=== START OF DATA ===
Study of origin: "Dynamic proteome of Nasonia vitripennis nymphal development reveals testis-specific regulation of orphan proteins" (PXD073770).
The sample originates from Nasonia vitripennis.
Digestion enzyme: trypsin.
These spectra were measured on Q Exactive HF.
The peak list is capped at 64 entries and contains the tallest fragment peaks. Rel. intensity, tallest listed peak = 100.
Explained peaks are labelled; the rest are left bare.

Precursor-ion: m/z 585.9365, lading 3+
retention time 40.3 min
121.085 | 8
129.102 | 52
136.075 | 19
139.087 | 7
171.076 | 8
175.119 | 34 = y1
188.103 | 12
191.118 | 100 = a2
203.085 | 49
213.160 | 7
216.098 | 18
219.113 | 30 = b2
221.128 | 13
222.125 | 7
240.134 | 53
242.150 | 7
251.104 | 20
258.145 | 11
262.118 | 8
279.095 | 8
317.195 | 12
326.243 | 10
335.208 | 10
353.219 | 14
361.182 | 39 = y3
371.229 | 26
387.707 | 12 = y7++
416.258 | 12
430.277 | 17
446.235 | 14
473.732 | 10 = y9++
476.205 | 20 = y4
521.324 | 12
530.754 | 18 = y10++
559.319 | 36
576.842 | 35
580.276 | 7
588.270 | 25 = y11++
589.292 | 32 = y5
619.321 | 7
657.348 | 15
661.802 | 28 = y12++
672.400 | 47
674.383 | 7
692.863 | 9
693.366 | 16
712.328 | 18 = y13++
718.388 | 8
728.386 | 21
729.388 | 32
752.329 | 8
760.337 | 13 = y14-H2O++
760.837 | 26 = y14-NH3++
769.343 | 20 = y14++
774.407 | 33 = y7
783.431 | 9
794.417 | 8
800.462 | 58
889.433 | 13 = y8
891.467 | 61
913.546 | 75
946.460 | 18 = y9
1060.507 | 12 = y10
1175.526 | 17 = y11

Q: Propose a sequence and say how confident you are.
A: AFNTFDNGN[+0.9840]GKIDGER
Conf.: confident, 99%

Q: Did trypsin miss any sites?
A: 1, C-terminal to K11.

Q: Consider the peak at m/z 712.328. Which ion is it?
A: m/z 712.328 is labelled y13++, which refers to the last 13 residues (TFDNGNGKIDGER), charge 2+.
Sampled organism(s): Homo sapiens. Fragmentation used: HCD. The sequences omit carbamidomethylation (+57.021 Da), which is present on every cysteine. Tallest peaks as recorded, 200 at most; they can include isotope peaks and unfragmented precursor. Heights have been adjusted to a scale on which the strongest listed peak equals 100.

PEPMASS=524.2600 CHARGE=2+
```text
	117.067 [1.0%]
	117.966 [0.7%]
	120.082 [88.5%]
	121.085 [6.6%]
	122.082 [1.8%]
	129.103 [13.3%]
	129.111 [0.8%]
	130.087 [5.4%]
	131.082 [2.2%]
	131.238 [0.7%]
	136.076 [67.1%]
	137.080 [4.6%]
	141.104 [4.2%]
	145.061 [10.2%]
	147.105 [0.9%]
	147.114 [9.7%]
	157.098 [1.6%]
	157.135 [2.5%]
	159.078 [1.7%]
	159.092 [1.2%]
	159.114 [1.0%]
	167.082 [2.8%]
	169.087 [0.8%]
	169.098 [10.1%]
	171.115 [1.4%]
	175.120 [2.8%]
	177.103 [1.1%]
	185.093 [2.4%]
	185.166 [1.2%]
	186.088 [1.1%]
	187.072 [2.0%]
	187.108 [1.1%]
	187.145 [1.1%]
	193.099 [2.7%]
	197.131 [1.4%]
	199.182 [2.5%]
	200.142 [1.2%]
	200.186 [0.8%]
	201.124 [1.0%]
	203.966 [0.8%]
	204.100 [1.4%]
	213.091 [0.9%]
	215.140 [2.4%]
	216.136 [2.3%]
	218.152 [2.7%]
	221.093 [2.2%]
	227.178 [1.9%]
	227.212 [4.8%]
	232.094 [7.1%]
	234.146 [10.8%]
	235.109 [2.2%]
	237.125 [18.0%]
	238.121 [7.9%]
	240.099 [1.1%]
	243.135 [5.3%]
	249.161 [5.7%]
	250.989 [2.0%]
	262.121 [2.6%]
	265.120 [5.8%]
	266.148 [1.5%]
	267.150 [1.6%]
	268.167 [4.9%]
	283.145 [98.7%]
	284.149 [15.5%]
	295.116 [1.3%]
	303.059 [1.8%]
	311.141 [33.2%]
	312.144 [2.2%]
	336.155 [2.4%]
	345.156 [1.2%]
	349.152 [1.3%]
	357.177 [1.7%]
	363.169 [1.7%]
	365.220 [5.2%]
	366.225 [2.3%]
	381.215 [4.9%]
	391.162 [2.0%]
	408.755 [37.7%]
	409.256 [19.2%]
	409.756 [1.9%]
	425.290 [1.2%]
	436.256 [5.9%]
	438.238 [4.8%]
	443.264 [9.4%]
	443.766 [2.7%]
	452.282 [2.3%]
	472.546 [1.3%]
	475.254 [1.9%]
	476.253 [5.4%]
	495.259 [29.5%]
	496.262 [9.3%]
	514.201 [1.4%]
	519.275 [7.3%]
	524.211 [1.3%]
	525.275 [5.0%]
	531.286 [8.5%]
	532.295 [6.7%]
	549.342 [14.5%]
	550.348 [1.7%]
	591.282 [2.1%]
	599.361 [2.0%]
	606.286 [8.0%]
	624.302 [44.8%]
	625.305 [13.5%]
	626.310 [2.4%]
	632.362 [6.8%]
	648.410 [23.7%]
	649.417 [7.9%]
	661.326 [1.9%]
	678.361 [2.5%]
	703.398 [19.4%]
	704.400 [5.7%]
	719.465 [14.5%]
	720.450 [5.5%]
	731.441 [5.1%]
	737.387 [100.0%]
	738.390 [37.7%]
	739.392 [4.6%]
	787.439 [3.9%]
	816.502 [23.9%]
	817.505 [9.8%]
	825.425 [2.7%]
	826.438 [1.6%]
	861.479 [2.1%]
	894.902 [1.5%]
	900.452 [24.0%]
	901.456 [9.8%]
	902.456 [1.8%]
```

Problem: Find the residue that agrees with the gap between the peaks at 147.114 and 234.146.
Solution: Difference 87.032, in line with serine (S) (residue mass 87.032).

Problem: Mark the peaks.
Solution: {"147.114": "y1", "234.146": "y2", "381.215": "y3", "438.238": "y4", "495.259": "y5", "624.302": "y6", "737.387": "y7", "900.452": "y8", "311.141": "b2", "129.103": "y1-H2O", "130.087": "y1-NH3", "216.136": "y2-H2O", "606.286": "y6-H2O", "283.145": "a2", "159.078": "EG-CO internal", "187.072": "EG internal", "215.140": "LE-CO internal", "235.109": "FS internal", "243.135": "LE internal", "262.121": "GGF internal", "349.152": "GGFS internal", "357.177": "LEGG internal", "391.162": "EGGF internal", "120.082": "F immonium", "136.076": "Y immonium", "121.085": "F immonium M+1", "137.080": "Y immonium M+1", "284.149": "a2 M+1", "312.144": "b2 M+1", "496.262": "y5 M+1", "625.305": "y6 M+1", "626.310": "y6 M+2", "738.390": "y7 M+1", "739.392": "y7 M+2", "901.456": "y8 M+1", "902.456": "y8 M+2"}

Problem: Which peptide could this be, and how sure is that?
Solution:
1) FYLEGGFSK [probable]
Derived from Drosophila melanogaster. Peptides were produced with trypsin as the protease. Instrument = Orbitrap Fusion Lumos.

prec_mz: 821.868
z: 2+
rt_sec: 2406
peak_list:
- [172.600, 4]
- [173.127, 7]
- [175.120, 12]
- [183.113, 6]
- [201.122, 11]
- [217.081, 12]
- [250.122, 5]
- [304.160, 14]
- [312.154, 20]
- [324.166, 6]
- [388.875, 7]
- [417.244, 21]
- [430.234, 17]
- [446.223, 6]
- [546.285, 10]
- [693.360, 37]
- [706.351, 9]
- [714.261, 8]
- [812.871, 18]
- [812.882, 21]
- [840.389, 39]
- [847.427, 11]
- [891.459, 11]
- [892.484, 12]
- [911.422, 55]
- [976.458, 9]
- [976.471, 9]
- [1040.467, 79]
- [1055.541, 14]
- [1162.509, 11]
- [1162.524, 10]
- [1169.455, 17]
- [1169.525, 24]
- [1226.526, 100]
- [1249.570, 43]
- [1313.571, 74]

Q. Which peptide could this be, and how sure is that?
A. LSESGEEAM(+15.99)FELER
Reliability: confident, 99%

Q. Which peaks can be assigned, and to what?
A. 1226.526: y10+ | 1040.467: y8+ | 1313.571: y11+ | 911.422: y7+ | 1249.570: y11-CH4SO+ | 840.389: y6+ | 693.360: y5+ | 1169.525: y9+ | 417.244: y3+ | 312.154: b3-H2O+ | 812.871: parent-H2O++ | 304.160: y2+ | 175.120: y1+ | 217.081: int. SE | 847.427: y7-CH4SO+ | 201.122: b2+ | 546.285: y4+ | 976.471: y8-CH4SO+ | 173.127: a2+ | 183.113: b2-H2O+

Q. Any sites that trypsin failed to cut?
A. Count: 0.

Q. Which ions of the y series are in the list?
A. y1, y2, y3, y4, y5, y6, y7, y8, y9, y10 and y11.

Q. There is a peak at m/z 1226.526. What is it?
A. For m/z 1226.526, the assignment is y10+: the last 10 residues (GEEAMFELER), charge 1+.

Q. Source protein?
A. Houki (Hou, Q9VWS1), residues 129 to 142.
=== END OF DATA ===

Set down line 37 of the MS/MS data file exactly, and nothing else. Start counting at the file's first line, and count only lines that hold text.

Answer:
430.277 | 17